Enabling Courtroom Tech Success in the New Year

It’s a great message as we head into a new year. A full 72 percent of court executives and administrators generally characterize their most recent technology installation as a success. The questions become: How can courts emulate success and avoid disappointment?   

Early results from the RevoText Court Technology Survey have begun to yield some answers to those questions. Let’s start with the positive to give you an idea of how your court can learn from the successes of your court executive and administrator colleagues. The most important factor that enables success in large-scale courtroom technology installations is to gain the support from key personnel, which 65 percent of respondents suggest “to a large degree” was responsible for their success. 

What else enables success? Having a responsive vendor and having a clear understanding of the court’s needs, which 57 and 55 percent of respondents, respectively, indicate are important factors in the success of technology installations. One respondent suggests that the court must have “agile development.” The needs and expectations of the project, along with scheduling, must adapt to incorporate what the court and the vendor learn along the way. Another respondent, anecdotally, leans on the importance of a thorough understanding of courtroom needs as being vital to success: “I was firm on what our court needed from the system in order for it to work for us.”

Throughout the initial survey findings, there is substantial evidence that getting the right people on board with the project and crystal-clear communication are factors that disproportionately impact the success of courtroom technology installations. When asked in an open-ended question what has been the biggest challenge in technology installations, one court administrator raised these points: “Getting buy-in from those who approve the overall budget and don’t necessarily understand how a court operates or the needs we require.”

Courts also can enable success by avoiding the factors that led to the disappointment with technology installations of 27 percent of survey respondents. One administrator suggested that “lack of full support from [the] manager” was the largest factor that led to a disappointing result. Another pointed to an existing, institutional problem with communication: “Court technology support is relatively poor and communication is always lacking.”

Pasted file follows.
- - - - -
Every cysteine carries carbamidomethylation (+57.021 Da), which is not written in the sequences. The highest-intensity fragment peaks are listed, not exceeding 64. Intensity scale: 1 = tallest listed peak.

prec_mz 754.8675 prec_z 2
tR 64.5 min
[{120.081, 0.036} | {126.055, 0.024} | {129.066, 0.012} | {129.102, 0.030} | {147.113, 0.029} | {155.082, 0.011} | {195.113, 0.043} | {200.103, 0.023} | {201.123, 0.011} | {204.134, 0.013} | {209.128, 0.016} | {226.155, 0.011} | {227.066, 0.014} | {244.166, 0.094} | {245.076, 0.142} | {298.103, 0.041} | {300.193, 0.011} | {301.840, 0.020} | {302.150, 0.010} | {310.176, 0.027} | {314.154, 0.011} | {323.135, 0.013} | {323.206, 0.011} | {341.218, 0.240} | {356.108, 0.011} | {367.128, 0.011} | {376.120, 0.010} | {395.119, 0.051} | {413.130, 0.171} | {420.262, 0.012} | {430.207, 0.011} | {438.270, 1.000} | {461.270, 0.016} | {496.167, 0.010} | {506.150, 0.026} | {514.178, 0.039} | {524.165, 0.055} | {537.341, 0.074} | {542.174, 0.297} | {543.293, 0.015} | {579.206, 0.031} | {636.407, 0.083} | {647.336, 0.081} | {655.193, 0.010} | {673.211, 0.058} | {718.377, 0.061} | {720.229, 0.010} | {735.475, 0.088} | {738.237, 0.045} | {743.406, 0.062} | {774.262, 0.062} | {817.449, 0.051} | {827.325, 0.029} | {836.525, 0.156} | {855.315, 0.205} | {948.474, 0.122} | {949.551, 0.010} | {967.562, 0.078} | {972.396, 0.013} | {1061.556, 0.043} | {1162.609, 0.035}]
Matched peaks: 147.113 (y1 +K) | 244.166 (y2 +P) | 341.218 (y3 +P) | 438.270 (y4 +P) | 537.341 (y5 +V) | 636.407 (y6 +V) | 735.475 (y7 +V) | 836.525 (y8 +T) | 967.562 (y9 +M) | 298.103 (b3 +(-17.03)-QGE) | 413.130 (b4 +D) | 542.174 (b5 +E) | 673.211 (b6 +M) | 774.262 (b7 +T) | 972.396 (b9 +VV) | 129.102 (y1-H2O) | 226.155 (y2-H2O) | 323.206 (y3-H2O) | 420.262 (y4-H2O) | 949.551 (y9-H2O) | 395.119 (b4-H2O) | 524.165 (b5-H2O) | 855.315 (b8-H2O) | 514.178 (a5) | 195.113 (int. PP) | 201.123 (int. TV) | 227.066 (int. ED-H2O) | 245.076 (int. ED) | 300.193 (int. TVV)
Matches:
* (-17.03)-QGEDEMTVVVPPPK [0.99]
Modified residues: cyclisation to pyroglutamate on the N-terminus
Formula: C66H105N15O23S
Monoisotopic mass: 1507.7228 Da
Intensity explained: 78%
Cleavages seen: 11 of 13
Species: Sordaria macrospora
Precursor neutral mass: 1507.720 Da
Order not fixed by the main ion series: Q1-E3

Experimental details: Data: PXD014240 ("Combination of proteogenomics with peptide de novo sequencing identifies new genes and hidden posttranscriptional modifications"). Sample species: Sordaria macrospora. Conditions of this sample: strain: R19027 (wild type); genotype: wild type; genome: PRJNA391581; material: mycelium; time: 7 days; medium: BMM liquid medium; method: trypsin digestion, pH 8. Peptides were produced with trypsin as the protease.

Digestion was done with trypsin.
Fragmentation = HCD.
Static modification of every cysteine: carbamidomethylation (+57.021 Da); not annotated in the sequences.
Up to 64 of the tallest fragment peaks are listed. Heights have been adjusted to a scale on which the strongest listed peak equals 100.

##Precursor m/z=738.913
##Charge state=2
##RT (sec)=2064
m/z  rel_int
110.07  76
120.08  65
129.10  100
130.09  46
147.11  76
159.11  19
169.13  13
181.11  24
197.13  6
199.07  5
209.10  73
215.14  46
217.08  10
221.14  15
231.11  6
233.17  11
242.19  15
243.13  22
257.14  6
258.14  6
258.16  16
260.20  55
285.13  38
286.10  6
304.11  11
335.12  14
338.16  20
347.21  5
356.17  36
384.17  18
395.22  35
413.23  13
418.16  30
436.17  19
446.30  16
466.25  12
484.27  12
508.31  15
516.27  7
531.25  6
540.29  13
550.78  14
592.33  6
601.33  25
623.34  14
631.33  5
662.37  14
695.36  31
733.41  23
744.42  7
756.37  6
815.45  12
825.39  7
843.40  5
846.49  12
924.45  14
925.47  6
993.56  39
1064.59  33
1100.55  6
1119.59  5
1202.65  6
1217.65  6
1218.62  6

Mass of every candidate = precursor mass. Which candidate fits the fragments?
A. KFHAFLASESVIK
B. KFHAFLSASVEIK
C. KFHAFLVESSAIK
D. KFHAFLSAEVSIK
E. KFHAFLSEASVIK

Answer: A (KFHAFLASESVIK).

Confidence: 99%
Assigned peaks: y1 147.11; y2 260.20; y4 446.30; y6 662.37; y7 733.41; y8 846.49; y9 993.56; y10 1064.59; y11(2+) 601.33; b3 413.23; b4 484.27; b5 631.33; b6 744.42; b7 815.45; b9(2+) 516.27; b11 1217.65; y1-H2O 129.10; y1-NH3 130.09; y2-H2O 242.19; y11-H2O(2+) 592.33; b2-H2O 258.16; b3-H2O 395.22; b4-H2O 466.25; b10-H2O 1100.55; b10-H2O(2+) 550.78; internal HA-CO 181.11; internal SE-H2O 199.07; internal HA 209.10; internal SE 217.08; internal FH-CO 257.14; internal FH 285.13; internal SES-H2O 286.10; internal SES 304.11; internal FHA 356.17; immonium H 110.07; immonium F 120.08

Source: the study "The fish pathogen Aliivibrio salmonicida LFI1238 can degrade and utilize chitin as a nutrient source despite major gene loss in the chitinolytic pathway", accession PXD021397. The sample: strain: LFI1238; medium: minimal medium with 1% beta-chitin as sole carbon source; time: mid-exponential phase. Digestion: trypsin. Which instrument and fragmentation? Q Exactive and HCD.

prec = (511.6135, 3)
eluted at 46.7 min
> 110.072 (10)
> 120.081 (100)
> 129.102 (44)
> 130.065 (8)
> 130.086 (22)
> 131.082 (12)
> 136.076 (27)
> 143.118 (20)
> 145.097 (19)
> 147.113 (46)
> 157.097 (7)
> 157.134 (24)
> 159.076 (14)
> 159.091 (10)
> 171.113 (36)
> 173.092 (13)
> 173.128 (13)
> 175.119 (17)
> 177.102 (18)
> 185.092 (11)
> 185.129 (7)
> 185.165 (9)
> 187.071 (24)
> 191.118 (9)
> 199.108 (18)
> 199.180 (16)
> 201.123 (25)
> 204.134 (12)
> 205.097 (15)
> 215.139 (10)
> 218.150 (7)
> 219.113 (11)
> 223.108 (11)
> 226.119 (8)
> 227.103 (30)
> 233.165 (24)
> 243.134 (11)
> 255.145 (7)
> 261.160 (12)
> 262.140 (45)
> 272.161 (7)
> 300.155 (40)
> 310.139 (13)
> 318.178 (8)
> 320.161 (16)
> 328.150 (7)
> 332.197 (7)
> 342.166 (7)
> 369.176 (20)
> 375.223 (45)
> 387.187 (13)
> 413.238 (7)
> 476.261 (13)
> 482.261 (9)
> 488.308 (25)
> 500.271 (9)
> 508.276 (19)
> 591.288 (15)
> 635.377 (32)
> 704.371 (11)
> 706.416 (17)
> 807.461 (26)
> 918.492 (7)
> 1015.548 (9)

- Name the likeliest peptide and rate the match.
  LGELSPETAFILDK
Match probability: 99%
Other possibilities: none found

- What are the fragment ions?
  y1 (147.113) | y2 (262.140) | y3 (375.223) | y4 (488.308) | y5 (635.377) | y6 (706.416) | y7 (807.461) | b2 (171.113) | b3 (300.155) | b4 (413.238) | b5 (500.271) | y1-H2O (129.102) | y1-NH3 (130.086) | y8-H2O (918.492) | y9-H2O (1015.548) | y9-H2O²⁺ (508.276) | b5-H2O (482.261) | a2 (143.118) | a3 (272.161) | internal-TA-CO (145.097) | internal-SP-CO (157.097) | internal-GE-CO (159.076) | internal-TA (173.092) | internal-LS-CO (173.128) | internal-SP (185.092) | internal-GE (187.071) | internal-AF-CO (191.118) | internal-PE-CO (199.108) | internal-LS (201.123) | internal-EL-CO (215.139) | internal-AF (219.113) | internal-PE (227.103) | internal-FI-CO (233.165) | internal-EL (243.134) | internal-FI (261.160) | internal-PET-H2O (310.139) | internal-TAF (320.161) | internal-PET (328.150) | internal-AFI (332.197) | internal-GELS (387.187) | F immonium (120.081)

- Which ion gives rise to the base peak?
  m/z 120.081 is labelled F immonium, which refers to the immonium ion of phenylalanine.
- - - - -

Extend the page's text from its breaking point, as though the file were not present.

If strong communication can enable success, not surprisingly, the inverse also is true. The survey suggests that poor communication can doom a project from the start. Failing to emphasize communication throughout the process – among court personnel, with vendors, with other key stakeholders – is a common denominator in all technology failures. One court executive put specifics around the communication challenge: “Eleven courtrooms in five different locations, each with varying degrees of technology.” But everyone has a vested interest in the technology and need to have some level of engagement with the process.

Of those respondents who indicate their most recent technology initiative was a disappointment, 56 percent of respondents point to two factors as particularly problematic: That “it took longer than expected” and that “court personnel lost confidence or interest [in the project].” Another factor – “poor integration with existing system” – also appeared high on the list as a factor that contributed to disappointment.

The good news is that most factors that enable successful technology installation in courtrooms are within your control. That also means that, to a large degree, the factors that have the largest potential to derail a technology project are within your sphere of control. More to that point, cost overruns, an unresponsive vendor, and security concerns – items that are largely out of your control yet are often referenced as particular concerns at the outset of a technology installation – are rarely significant contributors to technology failures. 

The RevoText Court Technology Survey is currently in the field and is scheduled to be completed in January 2019. All court executives and administrators who complete the survey will be provided with a complimentary copy of the results. Court executives and administrators who wish to complete the survey, but who have not yet done so, will receive one final email reminder to complete the anonymous questionnaire.